(6.) The Enemy of the People: A Dangerous Time to Tell the Truth in America by Jim Acosta
I picked this up when it was first out on a whim, but haven’t cracked it open yet. I still have a romantic vision of journalism and want to read this account of journalism in the Trump era.
(7.) The Eight Doctors by Terrance Dicks
If you didn’t know, I’m a huge Doctor Who fan, have been since I was a kid. Some of the early novels I eagerly read were the Doctor Who novelizations that were cranked out by Terrance Dicks, who died this month. I thought it might be fun to revisit his work. I singled out this one because it was an anniversary special of a crossover that never happened on screen. However, I see this book getting dragged mercilessly in reviews (which doesn’t mean I wouldn’t like it) and so I might find a better representation of his work… or maybe just skip it. Sometimes nostalgia is best left in your head. In any case, RIP Terrance Dicks, and thanks for your part in me becoming a young, avid reader.
(8.) Geek Love by Katherine Dunn
Oh yeah, why does this one keep getting lost in the shuffle? Started reading it like two years ago, then boom boom deadline, put it aside, put it further aside. What the hell dude?
Milwaukee Paranormal Conference is this weekend: https://milwaukeeparacon.com/milwaukee-para-con-2018/
Tea’s Weird Week switches this week from Fridays to every Thursday afternoon.
While working on my book Apocalypse Any Day Now, I researched zombies in pop culture. An interesting study from 2009, referenced in my book, laid out the data that shows we have more vampire themed movies and entertainment during Democrat administrations, while we get more zombies during Republican ones. The study tallied the number of movies found in both genres dating back to the Eisenhower administration, and the results were overall pretty consistent.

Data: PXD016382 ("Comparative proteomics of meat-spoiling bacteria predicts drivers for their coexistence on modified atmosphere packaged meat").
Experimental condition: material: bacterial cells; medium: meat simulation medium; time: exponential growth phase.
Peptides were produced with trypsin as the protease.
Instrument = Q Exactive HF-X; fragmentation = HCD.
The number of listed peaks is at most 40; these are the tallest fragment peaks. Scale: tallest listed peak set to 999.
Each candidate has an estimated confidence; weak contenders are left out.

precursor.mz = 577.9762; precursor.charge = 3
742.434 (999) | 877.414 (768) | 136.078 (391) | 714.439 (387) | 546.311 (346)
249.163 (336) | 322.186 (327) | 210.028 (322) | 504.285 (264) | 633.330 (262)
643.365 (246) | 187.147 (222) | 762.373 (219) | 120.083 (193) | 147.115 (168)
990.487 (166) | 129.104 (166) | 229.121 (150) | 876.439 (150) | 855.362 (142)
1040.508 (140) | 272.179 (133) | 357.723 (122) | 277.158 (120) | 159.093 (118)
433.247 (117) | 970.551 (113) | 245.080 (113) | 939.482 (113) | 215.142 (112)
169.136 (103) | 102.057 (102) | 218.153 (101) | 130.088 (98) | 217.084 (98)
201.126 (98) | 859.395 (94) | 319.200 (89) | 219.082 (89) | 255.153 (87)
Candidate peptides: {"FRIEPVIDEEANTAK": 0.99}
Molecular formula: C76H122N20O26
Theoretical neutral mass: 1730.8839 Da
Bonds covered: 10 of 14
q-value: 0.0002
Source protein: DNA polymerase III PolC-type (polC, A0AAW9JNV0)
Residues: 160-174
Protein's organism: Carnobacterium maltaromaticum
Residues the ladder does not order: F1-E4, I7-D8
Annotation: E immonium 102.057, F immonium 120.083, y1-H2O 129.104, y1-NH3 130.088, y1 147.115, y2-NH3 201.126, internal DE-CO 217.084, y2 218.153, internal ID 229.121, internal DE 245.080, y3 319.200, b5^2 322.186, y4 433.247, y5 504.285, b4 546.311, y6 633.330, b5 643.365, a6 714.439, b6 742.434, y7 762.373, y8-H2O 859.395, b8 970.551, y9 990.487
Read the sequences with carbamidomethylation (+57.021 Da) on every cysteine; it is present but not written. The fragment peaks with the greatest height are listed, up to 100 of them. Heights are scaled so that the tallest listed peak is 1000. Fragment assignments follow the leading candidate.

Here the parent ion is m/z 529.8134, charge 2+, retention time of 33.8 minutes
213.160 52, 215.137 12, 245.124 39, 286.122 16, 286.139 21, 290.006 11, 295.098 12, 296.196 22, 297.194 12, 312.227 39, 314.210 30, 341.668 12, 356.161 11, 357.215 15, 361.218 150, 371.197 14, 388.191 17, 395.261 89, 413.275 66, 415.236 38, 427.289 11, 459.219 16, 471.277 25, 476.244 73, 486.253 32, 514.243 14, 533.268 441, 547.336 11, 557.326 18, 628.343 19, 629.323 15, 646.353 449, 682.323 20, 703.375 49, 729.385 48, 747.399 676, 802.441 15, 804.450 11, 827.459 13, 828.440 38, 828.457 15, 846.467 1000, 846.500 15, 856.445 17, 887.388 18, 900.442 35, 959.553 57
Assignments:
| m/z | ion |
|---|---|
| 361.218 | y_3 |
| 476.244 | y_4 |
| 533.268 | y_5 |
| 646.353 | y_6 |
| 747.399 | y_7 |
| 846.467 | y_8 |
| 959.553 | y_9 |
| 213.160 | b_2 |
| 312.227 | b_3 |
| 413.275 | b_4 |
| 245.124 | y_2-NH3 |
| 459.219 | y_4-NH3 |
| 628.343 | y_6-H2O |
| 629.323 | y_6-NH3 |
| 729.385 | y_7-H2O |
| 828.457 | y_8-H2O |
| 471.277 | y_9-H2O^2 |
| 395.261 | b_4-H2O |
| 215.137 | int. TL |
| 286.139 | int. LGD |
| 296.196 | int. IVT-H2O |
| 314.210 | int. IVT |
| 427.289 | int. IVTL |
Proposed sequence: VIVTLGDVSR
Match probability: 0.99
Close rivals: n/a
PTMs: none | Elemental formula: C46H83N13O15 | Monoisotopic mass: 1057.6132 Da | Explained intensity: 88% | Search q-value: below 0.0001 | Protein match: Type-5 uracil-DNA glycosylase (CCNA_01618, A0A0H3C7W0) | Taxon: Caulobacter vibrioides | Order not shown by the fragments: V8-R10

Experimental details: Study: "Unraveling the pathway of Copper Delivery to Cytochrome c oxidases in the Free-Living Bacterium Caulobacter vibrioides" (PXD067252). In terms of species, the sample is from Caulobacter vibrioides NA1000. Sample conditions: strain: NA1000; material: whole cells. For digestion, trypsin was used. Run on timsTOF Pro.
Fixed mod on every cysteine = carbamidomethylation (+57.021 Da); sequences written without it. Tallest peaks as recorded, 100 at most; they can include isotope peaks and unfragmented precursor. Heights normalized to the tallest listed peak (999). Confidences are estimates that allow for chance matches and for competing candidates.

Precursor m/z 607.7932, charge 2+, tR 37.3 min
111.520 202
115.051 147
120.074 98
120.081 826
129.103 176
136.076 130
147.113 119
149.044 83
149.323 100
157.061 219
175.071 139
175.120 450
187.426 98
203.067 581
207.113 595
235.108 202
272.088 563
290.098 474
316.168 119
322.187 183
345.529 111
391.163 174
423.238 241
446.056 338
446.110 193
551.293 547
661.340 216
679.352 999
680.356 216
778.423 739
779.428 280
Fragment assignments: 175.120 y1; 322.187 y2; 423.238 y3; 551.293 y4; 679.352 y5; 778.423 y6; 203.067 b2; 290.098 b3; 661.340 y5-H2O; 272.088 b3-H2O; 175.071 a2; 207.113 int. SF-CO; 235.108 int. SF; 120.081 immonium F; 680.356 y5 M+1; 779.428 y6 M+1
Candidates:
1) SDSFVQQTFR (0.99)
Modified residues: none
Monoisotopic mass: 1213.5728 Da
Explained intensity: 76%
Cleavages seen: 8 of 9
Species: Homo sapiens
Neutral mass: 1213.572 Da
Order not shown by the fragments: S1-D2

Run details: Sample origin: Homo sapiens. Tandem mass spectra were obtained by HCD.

Think of the great 80s Reagan era zombie movies like The Return of the Living Dead (1985). In 2005 (Bush’s second term) there were 158 zombie movies (vs 74 vampire themed movies). Anne Rice was popular in the Clinton era, the Interview with a Vampire movie was huge in 1994. The big hits of the Obama administration were those wretched Twilight movies (2008-2012).
Here’s a link to the original study: http://www.mrscienceshow.com/2009/05/correlation-of-week-zombies-vampires.html Several other sites have examined the theory. HuffPost has a video with some visual highlights HERE.
Some of the noteworthy films that don’t fit the trend make sense if you correlate the source material: both the World War Z film and the hit show The Walking Dead were released during the Obama administration, but the source material (the 2006 book and 2003 comic series, respectively) was written in the Bush era.